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Aperghis contemporary music improvisation memorization pet peeves

Postlude to a Premiere

This is more of a public diary entry and notes-to-self than any sort of attempt to give tips or tools. Also, I attempt to sort out my thoughts of how things have changed in Darmstadt since the late 90s.

It’s been a few days since I premiered Georges Aperghis’ fascinating and wonderful The Dong with the Luminous Nose, and I am tired of mental postmortem self-criticisms that keep bubbling up into my consciousness. I need head-space for my next projects!

This piece really should be played from memory. The fact that my main achievement of the evening is I didn’t f-up the page turns with my page flipper is a testimony to that. And that the batteries didn’t run out. The list of why I didn’t play from memory is a long one – the final version of the piece was set 3 weeks before, and in that time period I had an opera to play, a family to have a kind of summer vacation with, and very time-consuming hobbies.

I was glad that there was a quality video recording, but am also happy that the recording is being removed from YouTube today, because although as a performance it was ok, I don’t want it to be the “definitive” version of the piece. Although that is a kind of joke. Little of the dramatic actions, voices, costume, that I did is actually in the score, so there never was and never will be a “definitive” version. There are no indications of how gestures are to be performed, the piece also has only two dynamic indications. For me, this is poses a very interesting interpretive situation, and has many parallels to my study and engagement with electronic music composition. Like electronic music, music that involves declamation of spoken text, a mixture of spoken text with instrumental sounds and dramatic gestures, cannot be prescribed with conventional musical notation. It puts performance, and not the written score, at its center. (Watch this documentary about Aperghis and musical theater if you want to know more about his esthetic.)

This situation for me was interesting because I gave the premiere in Darmstadt, where composition, composers and the “text” of music, i.e., the score, have historically been the focus of attention and resources. When I first attended in the 90s, I was struck by the hegemony of composers there, and their dominance, along with big-name festival organizers, in the whole contemporary music scene. There were very few composer-performers as role models in Darmstadt at that time (Markus Stockhausen was one exception), and the concept of composer-performer or improviser was neither thematized, promoted, nor rewarded. I was even advised there by a local composer to “stay away from the improv scene”, those players were really considered lame. This has changed, and I think this normalization is due to rapidly evolving technology and the emerging inclusiveness that is the result of successful activism and increased “woke-ness” by our cultural power structures.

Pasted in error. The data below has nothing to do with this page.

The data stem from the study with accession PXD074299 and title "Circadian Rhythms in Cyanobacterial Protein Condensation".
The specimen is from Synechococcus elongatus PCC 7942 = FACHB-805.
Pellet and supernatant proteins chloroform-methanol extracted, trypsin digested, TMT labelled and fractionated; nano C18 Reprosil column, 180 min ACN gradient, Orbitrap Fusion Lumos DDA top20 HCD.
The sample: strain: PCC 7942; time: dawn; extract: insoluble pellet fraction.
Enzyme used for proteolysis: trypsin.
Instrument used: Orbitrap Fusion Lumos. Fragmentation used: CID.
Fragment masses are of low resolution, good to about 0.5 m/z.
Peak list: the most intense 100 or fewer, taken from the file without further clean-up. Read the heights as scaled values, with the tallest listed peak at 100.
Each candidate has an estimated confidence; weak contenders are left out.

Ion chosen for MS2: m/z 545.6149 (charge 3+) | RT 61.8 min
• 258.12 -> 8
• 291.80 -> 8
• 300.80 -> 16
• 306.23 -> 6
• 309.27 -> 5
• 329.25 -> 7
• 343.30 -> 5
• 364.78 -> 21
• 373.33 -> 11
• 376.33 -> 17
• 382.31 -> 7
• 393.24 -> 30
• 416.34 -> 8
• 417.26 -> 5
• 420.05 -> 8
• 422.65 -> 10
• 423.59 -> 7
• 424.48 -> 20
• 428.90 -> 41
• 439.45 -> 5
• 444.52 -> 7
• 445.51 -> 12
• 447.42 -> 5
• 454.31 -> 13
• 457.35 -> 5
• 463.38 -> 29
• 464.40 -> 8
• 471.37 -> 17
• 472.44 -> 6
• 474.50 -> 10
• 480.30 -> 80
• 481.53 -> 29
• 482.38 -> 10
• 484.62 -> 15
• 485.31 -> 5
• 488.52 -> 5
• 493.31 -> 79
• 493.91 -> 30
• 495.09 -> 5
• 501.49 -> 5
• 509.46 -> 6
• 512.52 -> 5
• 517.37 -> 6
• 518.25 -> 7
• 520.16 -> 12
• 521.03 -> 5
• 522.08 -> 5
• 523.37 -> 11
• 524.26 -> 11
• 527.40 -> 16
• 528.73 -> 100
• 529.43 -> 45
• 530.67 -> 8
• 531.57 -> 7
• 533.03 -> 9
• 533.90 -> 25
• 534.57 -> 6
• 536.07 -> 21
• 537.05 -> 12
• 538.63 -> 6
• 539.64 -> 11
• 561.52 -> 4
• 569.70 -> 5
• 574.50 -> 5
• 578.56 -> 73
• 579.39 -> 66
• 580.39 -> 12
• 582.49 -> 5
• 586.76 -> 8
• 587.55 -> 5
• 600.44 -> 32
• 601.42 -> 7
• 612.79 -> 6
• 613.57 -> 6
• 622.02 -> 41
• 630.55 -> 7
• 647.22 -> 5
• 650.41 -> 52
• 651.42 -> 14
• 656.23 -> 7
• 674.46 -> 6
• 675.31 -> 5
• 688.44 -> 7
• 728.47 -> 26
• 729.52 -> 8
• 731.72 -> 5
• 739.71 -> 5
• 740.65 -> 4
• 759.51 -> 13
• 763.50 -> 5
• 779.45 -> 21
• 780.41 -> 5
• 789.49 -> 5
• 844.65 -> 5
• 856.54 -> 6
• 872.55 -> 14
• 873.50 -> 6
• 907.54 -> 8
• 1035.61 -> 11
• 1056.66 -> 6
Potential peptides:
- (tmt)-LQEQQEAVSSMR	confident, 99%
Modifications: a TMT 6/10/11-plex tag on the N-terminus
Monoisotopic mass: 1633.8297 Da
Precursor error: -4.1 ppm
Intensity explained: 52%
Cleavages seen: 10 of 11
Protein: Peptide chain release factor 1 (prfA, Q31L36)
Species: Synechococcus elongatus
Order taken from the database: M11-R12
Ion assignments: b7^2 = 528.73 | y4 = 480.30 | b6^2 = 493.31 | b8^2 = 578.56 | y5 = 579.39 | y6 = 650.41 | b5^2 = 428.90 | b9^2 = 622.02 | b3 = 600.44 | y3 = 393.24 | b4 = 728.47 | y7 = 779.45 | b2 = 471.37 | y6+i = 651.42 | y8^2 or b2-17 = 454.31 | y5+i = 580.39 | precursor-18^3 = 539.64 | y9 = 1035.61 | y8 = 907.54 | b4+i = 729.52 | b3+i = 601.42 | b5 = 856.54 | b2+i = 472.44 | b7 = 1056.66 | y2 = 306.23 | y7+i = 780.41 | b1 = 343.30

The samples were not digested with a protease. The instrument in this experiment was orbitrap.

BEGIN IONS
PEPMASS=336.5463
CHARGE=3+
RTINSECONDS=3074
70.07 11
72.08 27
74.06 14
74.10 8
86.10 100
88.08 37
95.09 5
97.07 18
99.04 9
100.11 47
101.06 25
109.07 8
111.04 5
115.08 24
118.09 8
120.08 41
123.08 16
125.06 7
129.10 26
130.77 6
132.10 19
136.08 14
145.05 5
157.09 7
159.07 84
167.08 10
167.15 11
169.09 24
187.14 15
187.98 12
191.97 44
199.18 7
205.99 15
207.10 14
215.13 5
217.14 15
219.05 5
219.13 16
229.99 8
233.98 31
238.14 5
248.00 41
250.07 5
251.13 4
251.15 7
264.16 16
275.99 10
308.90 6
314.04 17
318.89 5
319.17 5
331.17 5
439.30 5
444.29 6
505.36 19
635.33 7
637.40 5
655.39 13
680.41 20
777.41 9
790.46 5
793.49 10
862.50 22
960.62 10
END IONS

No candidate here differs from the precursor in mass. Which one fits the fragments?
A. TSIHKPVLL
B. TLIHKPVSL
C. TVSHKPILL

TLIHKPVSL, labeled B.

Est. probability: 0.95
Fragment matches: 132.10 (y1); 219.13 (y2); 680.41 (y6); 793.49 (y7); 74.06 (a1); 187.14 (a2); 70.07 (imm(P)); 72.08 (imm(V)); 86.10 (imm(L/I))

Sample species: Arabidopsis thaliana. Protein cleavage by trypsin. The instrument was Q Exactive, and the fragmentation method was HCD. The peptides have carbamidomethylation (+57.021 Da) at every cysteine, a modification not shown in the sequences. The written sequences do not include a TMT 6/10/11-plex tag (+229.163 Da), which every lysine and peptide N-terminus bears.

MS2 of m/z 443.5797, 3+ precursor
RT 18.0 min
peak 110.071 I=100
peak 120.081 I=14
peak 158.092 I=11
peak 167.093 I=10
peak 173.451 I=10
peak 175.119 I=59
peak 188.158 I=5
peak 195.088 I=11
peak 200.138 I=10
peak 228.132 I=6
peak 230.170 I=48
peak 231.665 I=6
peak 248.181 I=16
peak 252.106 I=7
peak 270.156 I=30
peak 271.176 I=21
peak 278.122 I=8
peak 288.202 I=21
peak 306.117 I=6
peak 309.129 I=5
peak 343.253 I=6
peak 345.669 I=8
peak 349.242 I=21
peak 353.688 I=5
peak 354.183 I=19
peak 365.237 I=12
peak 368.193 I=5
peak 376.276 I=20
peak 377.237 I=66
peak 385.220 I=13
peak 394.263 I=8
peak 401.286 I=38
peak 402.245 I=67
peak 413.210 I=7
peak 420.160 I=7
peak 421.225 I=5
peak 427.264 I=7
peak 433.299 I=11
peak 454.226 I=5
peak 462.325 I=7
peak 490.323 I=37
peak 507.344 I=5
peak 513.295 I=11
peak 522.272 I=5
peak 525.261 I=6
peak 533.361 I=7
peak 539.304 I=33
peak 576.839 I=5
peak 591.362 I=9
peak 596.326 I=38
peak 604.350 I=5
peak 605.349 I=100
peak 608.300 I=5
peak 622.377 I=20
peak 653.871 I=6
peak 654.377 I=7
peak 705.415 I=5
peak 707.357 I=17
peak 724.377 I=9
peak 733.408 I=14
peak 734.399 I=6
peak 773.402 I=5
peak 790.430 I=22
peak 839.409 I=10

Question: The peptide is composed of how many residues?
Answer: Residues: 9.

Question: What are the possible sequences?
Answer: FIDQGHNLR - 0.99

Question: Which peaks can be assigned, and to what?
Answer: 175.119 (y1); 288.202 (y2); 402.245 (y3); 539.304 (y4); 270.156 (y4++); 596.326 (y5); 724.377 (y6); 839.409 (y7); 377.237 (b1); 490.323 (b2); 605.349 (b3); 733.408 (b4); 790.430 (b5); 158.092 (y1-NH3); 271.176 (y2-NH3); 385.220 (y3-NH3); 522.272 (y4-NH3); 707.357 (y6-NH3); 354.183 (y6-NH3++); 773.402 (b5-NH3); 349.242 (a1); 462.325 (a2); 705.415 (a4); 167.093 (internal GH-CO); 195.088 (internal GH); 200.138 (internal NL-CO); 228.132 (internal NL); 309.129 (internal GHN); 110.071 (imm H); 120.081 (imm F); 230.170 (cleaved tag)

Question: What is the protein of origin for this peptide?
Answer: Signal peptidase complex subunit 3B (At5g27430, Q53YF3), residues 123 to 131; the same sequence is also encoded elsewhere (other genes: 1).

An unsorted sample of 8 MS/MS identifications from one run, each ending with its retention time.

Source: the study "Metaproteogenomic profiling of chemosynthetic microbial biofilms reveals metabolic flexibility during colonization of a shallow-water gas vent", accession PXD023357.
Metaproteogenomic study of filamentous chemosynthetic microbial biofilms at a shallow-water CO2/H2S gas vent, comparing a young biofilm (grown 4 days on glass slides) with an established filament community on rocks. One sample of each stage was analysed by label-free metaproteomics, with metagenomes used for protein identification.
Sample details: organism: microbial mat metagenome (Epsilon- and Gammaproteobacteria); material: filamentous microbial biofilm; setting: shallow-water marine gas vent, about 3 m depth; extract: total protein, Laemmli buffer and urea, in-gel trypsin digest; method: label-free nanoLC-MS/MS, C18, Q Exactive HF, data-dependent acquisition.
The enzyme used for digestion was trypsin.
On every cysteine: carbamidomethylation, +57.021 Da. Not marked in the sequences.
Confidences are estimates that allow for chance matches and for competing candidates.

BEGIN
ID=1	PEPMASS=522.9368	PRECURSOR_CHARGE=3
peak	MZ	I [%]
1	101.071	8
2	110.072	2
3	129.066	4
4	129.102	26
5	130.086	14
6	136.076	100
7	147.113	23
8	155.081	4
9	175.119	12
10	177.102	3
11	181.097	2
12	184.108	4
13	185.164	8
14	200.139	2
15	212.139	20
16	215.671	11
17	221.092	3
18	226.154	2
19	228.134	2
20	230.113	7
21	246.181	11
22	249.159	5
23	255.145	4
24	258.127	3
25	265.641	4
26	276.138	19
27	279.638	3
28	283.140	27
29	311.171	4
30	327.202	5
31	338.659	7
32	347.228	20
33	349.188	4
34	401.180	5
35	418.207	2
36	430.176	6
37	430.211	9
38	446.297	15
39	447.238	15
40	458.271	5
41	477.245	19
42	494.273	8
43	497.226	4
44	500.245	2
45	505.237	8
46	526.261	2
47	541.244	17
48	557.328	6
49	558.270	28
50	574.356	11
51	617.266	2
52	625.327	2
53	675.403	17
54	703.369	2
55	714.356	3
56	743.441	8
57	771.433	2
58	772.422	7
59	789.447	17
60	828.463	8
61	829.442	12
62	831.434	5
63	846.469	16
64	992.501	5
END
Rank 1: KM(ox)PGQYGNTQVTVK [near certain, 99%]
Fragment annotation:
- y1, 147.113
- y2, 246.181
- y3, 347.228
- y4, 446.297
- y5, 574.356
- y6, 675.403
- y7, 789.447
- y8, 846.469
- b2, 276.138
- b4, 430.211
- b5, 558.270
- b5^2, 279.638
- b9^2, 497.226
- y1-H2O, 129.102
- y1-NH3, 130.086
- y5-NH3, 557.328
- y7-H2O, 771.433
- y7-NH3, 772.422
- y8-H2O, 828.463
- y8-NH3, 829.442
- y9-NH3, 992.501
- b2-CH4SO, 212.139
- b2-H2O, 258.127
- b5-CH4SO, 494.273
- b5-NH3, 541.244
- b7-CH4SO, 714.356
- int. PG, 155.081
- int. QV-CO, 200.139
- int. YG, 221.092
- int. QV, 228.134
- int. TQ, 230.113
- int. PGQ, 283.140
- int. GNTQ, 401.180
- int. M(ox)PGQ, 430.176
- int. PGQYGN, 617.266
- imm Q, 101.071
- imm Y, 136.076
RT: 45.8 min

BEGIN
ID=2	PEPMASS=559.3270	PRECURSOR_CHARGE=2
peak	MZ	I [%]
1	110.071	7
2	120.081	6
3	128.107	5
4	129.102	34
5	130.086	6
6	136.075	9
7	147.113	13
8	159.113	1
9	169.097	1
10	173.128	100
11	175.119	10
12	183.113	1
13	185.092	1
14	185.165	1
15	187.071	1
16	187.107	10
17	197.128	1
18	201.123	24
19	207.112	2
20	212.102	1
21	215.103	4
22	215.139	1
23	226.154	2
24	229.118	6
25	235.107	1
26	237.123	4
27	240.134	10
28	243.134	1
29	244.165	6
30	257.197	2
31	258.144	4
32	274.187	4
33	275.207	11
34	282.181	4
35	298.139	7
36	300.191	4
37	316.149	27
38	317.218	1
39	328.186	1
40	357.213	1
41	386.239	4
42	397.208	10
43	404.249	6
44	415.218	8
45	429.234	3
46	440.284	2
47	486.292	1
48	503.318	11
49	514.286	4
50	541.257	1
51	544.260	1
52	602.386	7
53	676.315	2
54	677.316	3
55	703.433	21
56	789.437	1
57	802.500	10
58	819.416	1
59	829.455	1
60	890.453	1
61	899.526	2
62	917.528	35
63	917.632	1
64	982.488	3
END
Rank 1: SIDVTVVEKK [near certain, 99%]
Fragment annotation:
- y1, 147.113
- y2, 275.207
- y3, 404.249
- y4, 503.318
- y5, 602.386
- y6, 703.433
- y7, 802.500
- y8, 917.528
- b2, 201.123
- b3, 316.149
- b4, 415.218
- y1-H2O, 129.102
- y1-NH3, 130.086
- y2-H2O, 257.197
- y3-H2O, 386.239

As pointed out in Live Electronic Music, Composition, Performance, Study, our music history is written “from the perspective of the composer and rarely from that of the performer. Compositional outcomes have been the backbone of music historiography since it began in the 19th century”. This book examines questions of musical texts that are “nonexistent, incomplete, insufficiently precise or transmitted in a nontraditional format” from many perspectives (that of composer, performer, audio engineer to name a few). Historically, it makes sense that anything that leaves a paper trail (a score) will become a source for academics to pour over. We love artifacts. They provide a basis for taxonomies, give credibility, establish lineages, give credence to ideas. Since recording technology has developed, we have now another fixed source, that of recorded performances, over which to pour. This has “…opened up new perspectives, which have contributed to the revitalization of the performer’s role and the concept of music as performance.” I love this book!